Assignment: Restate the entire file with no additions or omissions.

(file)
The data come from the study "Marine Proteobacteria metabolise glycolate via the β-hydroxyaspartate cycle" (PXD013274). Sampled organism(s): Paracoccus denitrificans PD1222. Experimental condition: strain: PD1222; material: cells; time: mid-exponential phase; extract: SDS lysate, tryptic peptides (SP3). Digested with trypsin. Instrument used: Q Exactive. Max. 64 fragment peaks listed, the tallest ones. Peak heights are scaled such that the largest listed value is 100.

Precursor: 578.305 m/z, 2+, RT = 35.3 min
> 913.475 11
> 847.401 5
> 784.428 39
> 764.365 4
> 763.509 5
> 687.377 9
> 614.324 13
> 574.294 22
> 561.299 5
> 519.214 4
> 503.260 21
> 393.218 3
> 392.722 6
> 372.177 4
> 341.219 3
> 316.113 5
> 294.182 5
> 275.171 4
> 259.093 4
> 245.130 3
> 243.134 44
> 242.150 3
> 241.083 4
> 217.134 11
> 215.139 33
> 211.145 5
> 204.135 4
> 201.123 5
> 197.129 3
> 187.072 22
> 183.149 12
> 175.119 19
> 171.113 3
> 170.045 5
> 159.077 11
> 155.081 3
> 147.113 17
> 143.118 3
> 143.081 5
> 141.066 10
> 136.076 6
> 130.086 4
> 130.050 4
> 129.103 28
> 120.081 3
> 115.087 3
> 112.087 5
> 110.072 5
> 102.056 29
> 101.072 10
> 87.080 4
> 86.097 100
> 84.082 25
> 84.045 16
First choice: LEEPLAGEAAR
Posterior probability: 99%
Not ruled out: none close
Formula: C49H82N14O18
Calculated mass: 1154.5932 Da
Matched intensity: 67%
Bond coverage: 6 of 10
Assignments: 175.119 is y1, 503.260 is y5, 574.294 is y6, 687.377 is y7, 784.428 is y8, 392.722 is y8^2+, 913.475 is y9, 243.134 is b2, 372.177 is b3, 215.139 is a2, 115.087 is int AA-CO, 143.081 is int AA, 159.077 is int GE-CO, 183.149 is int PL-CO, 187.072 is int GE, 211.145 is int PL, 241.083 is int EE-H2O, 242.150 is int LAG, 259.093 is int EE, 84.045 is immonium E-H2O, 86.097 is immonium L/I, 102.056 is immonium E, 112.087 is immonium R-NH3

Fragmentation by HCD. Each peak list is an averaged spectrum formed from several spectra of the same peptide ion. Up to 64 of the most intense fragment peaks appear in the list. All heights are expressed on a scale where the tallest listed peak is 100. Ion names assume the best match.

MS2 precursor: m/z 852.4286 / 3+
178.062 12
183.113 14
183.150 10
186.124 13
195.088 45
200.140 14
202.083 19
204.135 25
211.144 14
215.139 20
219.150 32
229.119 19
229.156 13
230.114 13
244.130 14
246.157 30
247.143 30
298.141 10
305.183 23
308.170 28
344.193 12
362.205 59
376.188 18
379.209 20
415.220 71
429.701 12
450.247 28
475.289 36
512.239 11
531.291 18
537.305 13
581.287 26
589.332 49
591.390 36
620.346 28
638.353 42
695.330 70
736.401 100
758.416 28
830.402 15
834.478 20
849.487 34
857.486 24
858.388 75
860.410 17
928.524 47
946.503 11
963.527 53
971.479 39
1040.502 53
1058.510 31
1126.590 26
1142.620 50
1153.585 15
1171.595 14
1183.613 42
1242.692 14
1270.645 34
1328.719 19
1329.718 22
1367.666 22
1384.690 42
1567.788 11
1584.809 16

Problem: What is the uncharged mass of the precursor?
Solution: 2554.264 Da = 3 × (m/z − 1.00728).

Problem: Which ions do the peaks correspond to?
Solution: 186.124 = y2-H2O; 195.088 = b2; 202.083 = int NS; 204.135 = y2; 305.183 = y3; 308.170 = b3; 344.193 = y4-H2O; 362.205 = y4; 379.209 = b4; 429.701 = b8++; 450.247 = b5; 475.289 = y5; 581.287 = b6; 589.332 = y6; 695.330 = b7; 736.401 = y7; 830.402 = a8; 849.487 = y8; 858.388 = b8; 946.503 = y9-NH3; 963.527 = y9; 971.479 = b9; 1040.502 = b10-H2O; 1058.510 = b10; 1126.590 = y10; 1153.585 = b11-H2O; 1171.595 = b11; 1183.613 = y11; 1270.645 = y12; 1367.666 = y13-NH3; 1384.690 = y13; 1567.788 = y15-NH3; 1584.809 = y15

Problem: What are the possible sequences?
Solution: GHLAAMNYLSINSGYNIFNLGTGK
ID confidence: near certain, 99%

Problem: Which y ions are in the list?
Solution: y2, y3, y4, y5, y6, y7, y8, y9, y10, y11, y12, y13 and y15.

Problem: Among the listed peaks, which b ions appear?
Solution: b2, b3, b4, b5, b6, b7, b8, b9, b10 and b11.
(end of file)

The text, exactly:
The data come from the study "Marine Proteobacteria metabolise glycolate via the β-hydroxyaspartate cycle" (PXD013274). Sampled organism(s): Paracoccus denitrificans PD1222. Experimental condition: strain: PD1222; material: cells; time: mid-exponential phase; extract: SDS lysate, tryptic peptides (SP3). Digested with trypsin. Instrument used: Q Exactive. Max. 64 fragment peaks listed, the tallest ones. Peak heights are scaled such that the largest listed value is 100.

Precursor: 578.305 m/z, 2+, RT = 35.3 min
> 913.475 11
> 847.401 5
> 784.428 39
> 764.365 4
> 763.509 5
> 687.377 9
> 614.324 13
> 574.294 22
> 561.299 5
> 519.214 4
> 503.260 21
> 393.218 3
> 392.722 6
> 372.177 4
> 341.219 3
> 316.113 5
> 294.182 5
> 275.171 4
> 259.093 4
> 245.130 3
> 243.134 44
> 242.150 3
> 241.083 4
> 217.134 11
> 215.139 33
> 211.145 5
> 204.135 4
> 201.123 5
> 197.129 3
> 187.072 22
> 183.149 12
> 175.119 19
> 171.113 3
> 170.045 5
> 159.077 11
> 155.081 3
> 147.113 17
> 143.118 3
> 143.081 5
> 141.066 10
> 136.076 6
> 130.086 4
> 130.050 4
> 129.103 28
> 120.081 3
> 115.087 3
> 112.087 5
> 110.072 5
> 102.056 29
> 101.072 10
> 87.080 4
> 86.097 100
> 84.082 25
> 84.045 16
First choice: LEEPLAGEAAR
Posterior probability: 99%
Not ruled out: none close
Formula: C49H82N14O18
Calculated mass: 1154.5932 Da
Matched intensity: 67%
Bond coverage: 6 of 10
Assignments: 175.119 is y1, 503.260 is y5, 574.294 is y6, 687.377 is y7, 784.428 is y8, 392.722 is y8^2+, 913.475 is y9, 243.134 is b2, 372.177 is b3, 215.139 is a2, 115.087 is int AA-CO, 143.081 is int AA, 159.077 is int GE-CO, 183.149 is int PL-CO, 187.072 is int GE, 211.145 is int PL, 241.083 is int EE-H2O, 242.150 is int LAG, 259.093 is int EE, 84.045 is immonium E-H2O, 86.097 is immonium L/I, 102.056 is immonium E, 112.087 is immonium R-NH3

Fragmentation by HCD. Each peak list is an averaged spectrum formed from several spectra of the same peptide ion. Up to 64 of the most intense fragment peaks appear in the list. All heights are expressed on a scale where the tallest listed peak is 100. Ion names assume the best match.

MS2 precursor: m/z 852.4286 / 3+
178.062 12
183.113 14
183.150 10
186.124 13
195.088 45
200.140 14
202.083 19
204.135 25
211.144 14
215.139 20
219.150 32
229.119 19
229.156 13
230.114 13
244.130 14
246.157 30
247.143 30
298.141 10
305.183 23
308.170 28
344.193 12
362.205 59
376.188 18
379.209 20
415.220 71
429.701 12
450.247 28
475.289 36
512.239 11
531.291 18
537.305 13
581.287 26
589.332 49
591.390 36
620.346 28
638.353 42
695.330 70
736.401 100
758.416 28
830.402 15
834.478 20
849.487 34
857.486 24
858.388 75
860.410 17
928.524 47
946.503 11
963.527 53
971.479 39
1040.502 53
1058.510 31
1126.590 26
1142.620 50
1153.585 15
1171.595 14
1183.613 42
1242.692 14
1270.645 34
1328.719 19
1329.718 22
1367.666 22
1384.690 42
1567.788 11
1584.809 16

Problem: What is the uncharged mass of the precursor?
Solution: 2554.264 Da = 3 × (m/z − 1.00728).

Problem: Which ions do the peaks correspond to?
Solution: 186.124 = y2-H2O; 195.088 = b2; 202.083 = int NS; 204.135 = y2; 305.183 = y3; 308.170 = b3; 344.193 = y4-H2O; 362.205 = y4; 379.209 = b4; 429.701 = b8++; 450.247 = b5; 475.289 = y5; 581.287 = b6; 589.332 = y6; 695.330 = b7; 736.401 = y7; 830.402 = a8; 849.487 = y8; 858.388 = b8; 946.503 = y9-NH3; 963.527 = y9; 971.479 = b9; 1040.502 = b10-H2O; 1058.510 = b10; 1126.590 = y10; 1153.585 = b11-H2O; 1171.595 = b11; 1183.613 = y11; 1270.645 = y12; 1367.666 = y13-NH3; 1384.690 = y13; 1567.788 = y15-NH3; 1584.809 = y15

Problem: What are the possible sequences?
Solution: GHLAAMNYLSINSGYNIFNLGTGK
ID confidence: near certain, 99%

Problem: Which y ions are in the list?
Solution: y2, y3, y4, y5, y6, y7, y8, y9, y10, y11, y12, y13 and y15.

Problem: Among the listed peaks, which b ions appear?
Solution: b2, b3, b4, b5, b6, b7, b8, b9, b10 and b11.